I love chocolate cake, with its sweet, spongy consistency. Too bad about its off-putting color, which I tend to ignore. That reminds me. Remember those reports issued to NJ's new governor by that transition team last month? I’ve just had a few moments to look it over. Sometimes it takes me a while to soak in new information, so bear with me…I’ve got a few questions. The first report I cracked open was the one written by the Department of Environmental Protection subcommittee, chaired by former Sen. Marcia Karrow (R-Hunterdon). The report kicks off with a healthy dose of skepticism about whether or not the DEP will even survive.
"The department has failed to fulfill its own mission statement of protecting our state's vital natural resources while taking into consideration economic vitality."
Does that mean the DEP has failed to protect our natural resources? Should I stop typing and call an ambulance? I am feeling a little woozy, which usually happens after I eat all this chocolate cake. But now I’m thinking it’s the arsenic I just washed it down with. Hang on. I just read the second half of that quote. Apparently, the DEP's mission statement emphasizes considering our economic vitality. Maybe the report means that the DEP has failed to consider what protecting our natural resources would do to our economic vitality. Well, that makes me feel better. The report continues:
"As policy makers, it is important to realize that baselines have shifted."
Is that true? It’s a good thing that pitchers and catchers are reporting this week. They still have time to strategize about base-runners who might be meandering all over the place. But really, I’m concerned all this has something to do with putting our economic vitality ahead of our environment. Woozy again. I’ll pass on that third helping of arsenic and old cake. And read on:
"The department has driven economic investment out of this state often with policies that, ironically, provide little or no environmental benefit."
Is that true too? DOE policies have provided little or no environmental benefit? That stinks! Was I a fool all this time to think that DOE employees, my fellow NJ citizens, friends, and neighbors, were working every day to keep my surface water quality and freshwater wetlands safe? Weren’t they out there implementing requirements for transporting solid waste and for controlling air pollution from diesel-powered vehicles? I’d hoped DOE policies were protecting me from catastrophic accidents that could cause death or permanent disability beyond property boundaries of the scores of chemical plants and refineries that operate happily around me! I’ve long harbored panicky thoughts of hydrogen fluoride silently hitching a ride on the northeast breeze and wiping out my town. Are my fears justified? Anyway, those things I used to believe in a few minutes ago are a smattering of policies recently adopted or re-adopted, according to the DOE website. But until they get their economic priorities straight, why should I trust them? I don’t really understand half of the stuff in those policies anyway, so now I have to go with the Governor’s transition team and scrap the whole thing in favor of allowing open containers of other peoples' solid chocolate waste to rumble through my backyard, as long as it means more jobs for my neighbors and more grease for my local bürgermeister’s palm.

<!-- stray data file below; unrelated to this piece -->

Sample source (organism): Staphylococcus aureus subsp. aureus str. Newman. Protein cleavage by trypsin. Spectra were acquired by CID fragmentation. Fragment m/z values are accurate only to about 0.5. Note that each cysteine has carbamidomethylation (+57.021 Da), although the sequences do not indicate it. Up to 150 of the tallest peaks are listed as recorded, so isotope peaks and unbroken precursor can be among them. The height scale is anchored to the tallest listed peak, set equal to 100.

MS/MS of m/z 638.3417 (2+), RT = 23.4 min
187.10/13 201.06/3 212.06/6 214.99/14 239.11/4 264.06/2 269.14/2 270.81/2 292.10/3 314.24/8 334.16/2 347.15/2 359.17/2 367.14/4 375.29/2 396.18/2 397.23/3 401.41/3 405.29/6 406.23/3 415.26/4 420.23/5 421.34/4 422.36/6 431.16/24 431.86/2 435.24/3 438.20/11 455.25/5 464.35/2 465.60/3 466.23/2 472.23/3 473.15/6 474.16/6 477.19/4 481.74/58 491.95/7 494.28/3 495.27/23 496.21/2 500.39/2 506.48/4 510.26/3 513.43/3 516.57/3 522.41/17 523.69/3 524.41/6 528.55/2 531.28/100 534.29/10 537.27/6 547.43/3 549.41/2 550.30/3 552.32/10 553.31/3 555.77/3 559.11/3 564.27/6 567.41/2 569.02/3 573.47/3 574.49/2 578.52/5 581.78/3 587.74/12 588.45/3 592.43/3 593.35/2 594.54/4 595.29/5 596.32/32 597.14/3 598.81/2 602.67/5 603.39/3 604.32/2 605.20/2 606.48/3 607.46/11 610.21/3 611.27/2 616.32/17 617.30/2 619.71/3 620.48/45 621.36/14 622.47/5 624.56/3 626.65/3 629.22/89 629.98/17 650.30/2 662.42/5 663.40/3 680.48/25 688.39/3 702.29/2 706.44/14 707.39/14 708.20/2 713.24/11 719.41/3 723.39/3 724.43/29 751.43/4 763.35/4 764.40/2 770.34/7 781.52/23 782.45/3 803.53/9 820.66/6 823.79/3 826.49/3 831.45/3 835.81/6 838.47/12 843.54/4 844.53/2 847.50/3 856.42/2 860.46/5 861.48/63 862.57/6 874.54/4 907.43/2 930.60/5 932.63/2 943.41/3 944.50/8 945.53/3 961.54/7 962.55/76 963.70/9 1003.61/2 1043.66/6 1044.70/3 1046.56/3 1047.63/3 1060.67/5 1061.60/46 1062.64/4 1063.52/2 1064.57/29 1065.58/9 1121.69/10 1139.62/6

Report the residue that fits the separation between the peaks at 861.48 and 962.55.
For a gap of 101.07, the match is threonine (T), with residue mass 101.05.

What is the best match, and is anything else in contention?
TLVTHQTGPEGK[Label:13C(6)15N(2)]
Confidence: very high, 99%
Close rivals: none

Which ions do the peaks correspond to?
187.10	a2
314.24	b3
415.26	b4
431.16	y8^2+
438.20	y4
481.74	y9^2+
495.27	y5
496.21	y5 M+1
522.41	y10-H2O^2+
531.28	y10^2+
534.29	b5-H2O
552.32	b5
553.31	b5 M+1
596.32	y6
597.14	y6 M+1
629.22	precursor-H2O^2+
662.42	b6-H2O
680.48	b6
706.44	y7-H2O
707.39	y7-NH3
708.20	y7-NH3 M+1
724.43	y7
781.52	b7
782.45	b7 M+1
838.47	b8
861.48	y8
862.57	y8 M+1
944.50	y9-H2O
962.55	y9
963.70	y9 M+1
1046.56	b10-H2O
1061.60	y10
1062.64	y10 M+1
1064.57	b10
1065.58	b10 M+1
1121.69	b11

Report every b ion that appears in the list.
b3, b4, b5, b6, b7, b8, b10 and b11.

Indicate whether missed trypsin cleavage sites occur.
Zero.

Next, I guess it’s time to explore the transition team’s recommendation regarding the transfer of our only public media outlet (or, as 101.5FM listeners think of it, that taxpayer-funded, state-owned propaganda machine) into the hands of some enterprising Murdochian who could turn a fair and balanced profit. Think NJN, Inc. Corporations have the same rights as individuals now, so there’s a whole new road to consider. Informed citizenry be damned! It would require a gutsy business model, and some creative writing and acting, to abandon in-depth, fact-based news, public affairs, and education programming in favor of an infotainment empire that has the power to fund elections, to change the nation, to be more in line with what people are watching on commercial channels. And if it’s done Right, viewer/citizens will never even notice the difference.